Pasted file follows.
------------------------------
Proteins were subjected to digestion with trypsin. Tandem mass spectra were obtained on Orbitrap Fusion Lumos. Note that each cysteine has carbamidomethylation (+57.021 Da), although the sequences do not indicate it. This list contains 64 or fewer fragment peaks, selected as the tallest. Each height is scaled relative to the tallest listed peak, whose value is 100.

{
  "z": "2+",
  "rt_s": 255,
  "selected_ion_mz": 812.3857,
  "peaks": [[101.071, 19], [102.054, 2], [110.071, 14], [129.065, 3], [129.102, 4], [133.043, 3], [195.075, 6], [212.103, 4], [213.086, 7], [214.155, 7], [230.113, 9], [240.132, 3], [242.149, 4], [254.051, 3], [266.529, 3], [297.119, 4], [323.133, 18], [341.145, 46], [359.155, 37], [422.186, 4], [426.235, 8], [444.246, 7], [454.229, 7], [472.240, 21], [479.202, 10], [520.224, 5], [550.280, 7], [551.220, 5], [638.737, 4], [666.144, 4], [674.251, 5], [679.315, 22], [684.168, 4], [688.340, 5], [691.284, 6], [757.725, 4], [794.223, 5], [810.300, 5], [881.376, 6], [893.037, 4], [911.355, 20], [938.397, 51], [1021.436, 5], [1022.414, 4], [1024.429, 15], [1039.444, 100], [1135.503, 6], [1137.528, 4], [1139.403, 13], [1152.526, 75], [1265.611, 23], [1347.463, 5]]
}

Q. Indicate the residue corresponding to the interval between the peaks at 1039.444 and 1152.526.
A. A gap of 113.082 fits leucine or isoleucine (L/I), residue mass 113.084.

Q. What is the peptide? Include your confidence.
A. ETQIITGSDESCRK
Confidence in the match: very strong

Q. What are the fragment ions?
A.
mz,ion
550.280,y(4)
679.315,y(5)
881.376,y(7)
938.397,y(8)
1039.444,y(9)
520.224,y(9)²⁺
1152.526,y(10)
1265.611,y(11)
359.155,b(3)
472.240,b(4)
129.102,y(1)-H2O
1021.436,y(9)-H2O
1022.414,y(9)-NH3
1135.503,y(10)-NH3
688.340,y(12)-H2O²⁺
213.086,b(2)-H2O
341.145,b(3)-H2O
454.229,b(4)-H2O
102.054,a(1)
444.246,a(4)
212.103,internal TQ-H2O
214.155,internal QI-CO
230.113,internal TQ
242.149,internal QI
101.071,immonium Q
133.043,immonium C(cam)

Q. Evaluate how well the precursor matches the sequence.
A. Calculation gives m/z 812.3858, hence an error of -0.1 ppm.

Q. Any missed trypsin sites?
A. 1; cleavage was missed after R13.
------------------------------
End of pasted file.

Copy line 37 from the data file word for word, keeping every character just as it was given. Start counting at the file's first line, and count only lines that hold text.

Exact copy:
214.155,internal QI-CO